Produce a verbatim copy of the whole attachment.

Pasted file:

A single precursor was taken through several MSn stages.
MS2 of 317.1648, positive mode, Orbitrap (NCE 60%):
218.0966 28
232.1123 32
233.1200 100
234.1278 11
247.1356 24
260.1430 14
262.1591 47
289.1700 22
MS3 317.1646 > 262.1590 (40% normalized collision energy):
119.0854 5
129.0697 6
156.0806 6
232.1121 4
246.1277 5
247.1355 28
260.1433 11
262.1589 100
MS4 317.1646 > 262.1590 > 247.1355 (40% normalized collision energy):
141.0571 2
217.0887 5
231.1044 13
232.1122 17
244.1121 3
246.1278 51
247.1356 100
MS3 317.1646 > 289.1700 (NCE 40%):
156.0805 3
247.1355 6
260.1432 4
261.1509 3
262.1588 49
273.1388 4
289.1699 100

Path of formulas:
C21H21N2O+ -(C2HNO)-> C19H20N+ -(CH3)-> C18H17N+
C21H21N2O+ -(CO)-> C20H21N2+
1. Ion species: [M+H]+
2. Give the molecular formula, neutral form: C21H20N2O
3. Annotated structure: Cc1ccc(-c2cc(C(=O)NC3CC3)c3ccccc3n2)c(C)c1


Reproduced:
A single precursor was taken through several MSn stages.
MS2 of 317.1648, positive mode, Orbitrap (NCE 60%):
218.0966 28
232.1123 32
233.1200 100
234.1278 11
247.1356 24
260.1430 14
262.1591 47
289.1700 22
MS3 317.1646 > 262.1590 (40% normalized collision energy):
119.0854 5
129.0697 6
156.0806 6
232.1121 4
246.1277 5
247.1355 28
260.1433 11
262.1589 100
MS4 317.1646 > 262.1590 > 247.1355 (40% normalized collision energy):
141.0571 2
217.0887 5
231.1044 13
232.1122 17
244.1121 3
246.1278 51
247.1356 100
MS3 317.1646 > 289.1700 (NCE 40%):
156.0805 3
247.1355 6
260.1432 4
261.1509 3
262.1588 49
273.1388 4
289.1699 100

Path of formulas:
C21H21N2O+ -(C2HNO)-> C19H20N+ -(CH3)-> C18H17N+
C21H21N2O+ -(CO)-> C20H21N2+
1. Ion species: [M+H]+
2. Give the molecular formula, neutral form: C21H20N2O
3. Annotated structure: Cc1ccc(-c2cc(C(=O)NC3CC3)c3ccccc3n2)c(C)c1